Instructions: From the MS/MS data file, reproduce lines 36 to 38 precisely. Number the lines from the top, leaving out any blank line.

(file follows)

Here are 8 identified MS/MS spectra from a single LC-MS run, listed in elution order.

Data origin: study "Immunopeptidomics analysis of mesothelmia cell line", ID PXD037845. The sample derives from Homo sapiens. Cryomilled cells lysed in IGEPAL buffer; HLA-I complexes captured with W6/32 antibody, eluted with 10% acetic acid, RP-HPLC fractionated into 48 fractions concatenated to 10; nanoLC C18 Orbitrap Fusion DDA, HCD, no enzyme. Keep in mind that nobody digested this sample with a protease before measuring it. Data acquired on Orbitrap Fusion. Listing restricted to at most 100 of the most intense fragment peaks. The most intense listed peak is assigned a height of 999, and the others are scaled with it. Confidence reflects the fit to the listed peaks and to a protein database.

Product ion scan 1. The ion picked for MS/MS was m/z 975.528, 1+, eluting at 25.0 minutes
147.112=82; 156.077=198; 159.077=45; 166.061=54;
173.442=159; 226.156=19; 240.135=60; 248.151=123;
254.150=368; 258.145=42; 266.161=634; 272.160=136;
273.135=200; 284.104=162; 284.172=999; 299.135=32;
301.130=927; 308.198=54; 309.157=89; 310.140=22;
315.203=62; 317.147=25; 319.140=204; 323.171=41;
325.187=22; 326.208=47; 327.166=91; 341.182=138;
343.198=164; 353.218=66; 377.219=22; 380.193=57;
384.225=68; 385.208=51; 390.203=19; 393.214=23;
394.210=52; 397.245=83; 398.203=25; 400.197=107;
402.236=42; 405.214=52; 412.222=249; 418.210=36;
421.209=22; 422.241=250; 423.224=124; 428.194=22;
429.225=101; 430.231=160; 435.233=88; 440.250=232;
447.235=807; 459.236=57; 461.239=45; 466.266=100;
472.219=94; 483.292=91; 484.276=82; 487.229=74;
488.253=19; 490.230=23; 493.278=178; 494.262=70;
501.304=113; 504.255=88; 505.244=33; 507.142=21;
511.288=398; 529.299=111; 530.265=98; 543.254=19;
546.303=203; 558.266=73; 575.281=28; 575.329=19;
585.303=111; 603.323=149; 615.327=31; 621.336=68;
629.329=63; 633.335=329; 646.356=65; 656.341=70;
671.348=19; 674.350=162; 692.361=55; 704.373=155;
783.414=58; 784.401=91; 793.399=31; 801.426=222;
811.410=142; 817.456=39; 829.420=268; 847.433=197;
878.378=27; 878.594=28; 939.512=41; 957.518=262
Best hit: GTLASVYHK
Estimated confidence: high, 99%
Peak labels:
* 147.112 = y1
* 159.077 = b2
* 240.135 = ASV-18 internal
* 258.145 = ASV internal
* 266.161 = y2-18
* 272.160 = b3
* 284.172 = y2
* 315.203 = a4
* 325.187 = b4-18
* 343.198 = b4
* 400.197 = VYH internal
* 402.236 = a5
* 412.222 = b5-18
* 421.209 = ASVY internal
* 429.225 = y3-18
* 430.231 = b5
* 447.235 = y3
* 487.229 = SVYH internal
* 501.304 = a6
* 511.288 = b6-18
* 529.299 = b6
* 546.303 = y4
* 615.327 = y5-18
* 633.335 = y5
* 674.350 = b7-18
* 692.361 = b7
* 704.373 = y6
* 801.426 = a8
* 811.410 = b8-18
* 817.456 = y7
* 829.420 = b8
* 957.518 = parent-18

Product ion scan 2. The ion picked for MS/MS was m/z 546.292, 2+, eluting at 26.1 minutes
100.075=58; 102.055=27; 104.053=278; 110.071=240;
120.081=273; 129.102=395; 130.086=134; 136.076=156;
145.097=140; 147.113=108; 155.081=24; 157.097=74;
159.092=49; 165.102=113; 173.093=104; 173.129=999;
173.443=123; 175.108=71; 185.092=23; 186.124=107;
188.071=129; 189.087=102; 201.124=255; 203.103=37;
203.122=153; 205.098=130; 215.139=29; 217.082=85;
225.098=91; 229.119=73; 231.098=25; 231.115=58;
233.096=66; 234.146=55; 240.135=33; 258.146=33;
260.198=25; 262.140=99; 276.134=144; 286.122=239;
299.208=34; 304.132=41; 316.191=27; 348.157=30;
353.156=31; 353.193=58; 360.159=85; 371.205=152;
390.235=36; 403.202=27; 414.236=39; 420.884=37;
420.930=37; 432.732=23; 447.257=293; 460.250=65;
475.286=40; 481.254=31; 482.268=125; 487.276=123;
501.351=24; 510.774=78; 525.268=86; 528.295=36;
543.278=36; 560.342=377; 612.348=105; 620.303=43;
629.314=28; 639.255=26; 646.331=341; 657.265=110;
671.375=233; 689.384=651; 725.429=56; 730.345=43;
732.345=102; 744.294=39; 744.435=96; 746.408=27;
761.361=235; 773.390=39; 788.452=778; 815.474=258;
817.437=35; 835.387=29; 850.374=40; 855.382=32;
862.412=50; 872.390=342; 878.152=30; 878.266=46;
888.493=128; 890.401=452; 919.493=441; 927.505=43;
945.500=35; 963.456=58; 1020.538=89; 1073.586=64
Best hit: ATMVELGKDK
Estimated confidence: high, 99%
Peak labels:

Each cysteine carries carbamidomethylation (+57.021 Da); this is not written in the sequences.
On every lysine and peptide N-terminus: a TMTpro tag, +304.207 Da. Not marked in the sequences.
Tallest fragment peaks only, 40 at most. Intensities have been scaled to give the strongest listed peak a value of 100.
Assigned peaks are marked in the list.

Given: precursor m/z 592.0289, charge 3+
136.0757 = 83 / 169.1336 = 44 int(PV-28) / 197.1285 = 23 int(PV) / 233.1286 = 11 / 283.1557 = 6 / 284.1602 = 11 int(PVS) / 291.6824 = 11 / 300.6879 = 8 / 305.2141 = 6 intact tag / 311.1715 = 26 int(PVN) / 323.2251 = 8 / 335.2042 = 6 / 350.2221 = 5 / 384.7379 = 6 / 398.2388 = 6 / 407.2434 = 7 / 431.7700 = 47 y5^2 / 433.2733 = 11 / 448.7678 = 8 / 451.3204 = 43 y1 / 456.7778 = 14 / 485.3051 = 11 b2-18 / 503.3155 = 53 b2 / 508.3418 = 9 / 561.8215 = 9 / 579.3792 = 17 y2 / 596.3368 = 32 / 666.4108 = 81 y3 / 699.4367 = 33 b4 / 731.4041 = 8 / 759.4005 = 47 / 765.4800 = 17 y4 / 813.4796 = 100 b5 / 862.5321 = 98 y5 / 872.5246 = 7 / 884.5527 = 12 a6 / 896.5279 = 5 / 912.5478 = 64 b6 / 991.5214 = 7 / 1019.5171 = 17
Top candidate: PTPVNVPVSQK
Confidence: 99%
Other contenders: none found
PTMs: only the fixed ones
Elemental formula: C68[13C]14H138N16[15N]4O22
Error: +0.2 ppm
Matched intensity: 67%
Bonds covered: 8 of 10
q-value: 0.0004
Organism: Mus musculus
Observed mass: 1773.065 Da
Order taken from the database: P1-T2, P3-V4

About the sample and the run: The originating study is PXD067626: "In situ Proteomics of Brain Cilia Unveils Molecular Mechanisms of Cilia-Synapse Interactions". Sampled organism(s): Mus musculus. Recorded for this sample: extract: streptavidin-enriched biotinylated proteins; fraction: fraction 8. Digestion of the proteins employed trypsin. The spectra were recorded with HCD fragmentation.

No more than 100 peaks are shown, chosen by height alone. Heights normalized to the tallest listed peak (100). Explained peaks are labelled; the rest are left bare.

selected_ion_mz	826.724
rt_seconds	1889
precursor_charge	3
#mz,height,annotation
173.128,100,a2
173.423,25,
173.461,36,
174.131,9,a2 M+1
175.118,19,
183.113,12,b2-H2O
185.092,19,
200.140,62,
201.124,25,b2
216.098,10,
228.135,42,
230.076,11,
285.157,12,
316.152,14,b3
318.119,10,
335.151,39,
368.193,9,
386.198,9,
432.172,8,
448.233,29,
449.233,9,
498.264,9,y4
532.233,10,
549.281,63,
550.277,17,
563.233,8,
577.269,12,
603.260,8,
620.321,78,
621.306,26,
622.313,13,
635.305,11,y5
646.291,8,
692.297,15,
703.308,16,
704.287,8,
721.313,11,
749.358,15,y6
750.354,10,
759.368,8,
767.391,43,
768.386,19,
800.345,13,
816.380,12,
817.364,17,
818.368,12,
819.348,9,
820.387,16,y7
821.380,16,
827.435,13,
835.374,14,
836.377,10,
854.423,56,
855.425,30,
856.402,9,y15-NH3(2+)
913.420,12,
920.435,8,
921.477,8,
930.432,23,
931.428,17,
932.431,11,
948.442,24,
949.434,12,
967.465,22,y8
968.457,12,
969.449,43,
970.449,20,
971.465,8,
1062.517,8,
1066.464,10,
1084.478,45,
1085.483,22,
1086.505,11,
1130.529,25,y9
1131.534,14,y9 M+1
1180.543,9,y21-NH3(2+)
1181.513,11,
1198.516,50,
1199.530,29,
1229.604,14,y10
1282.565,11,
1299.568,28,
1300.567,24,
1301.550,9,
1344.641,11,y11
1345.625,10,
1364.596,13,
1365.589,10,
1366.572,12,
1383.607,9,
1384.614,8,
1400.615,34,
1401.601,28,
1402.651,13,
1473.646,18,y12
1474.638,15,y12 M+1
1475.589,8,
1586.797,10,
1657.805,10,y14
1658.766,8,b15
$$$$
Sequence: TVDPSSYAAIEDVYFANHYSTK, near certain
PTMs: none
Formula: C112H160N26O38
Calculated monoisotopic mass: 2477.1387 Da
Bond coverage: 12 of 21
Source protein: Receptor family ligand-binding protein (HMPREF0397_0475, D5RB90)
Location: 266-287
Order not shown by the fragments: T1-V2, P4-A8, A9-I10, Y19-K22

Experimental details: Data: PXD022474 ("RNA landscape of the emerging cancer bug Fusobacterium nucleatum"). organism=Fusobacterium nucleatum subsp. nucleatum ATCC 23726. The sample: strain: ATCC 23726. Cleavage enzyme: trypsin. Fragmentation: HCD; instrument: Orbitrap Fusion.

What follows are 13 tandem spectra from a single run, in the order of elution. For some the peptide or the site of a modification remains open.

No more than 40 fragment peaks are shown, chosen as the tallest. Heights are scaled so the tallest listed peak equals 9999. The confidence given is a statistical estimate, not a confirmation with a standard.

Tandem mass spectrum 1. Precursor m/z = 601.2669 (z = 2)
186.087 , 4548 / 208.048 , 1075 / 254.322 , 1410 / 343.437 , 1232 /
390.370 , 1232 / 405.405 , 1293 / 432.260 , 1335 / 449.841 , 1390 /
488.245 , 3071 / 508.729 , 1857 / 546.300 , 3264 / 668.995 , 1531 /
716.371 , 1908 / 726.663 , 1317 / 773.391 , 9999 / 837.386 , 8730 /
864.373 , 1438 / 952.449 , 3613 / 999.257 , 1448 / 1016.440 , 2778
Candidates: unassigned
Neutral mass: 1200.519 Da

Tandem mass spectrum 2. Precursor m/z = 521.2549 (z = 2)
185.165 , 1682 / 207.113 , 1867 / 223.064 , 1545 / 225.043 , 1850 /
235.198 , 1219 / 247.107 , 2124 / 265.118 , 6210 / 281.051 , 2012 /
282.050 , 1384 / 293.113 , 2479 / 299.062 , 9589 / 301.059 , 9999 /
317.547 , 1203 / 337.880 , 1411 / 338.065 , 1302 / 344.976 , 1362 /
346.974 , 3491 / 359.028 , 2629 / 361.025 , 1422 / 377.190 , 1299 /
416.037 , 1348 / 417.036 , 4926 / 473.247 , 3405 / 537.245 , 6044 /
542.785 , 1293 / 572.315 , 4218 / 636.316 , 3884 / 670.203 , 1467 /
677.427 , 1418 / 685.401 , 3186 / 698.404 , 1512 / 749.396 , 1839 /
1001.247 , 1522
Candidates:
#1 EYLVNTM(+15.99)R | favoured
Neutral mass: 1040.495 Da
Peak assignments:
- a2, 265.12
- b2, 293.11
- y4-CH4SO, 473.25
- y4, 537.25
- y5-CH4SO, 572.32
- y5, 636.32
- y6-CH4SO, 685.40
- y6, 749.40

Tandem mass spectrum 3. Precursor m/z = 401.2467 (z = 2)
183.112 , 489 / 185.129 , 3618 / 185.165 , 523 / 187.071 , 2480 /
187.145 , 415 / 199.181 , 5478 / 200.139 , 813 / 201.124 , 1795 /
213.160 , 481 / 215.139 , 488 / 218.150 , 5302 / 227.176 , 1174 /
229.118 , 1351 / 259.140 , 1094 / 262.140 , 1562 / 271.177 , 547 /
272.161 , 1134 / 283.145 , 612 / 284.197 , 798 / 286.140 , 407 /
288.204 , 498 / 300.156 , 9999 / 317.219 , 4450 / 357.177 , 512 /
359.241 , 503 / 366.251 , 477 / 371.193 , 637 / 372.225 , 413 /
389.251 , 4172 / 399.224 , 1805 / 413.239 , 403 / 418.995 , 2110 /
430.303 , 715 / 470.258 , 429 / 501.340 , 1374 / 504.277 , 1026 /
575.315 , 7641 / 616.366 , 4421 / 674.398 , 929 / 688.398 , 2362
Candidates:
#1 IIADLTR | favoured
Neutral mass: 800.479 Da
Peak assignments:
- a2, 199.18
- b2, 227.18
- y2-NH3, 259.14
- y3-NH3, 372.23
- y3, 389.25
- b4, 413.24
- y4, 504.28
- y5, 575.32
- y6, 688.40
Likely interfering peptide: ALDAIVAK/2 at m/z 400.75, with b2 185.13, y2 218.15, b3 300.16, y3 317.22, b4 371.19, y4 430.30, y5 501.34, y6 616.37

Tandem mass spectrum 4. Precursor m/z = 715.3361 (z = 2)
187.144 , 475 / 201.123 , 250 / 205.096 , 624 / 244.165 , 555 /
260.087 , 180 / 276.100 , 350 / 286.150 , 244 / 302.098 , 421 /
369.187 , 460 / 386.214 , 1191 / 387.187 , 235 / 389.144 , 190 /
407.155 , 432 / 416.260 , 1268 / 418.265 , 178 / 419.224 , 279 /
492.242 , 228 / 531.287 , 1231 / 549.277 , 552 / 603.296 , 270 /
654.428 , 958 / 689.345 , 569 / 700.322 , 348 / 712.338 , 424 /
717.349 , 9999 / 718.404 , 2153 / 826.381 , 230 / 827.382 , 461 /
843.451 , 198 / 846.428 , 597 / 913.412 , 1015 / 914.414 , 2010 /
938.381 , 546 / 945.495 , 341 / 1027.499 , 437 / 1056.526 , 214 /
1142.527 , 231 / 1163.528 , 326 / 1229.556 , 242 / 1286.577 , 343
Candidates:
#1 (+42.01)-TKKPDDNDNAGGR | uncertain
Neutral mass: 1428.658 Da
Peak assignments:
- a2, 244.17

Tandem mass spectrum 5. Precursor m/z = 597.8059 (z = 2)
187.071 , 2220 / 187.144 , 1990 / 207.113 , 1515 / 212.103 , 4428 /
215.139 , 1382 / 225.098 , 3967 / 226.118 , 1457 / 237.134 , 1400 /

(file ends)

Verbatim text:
* 266.161 = y2-18
* 272.160 = b3
* 284.172 = y2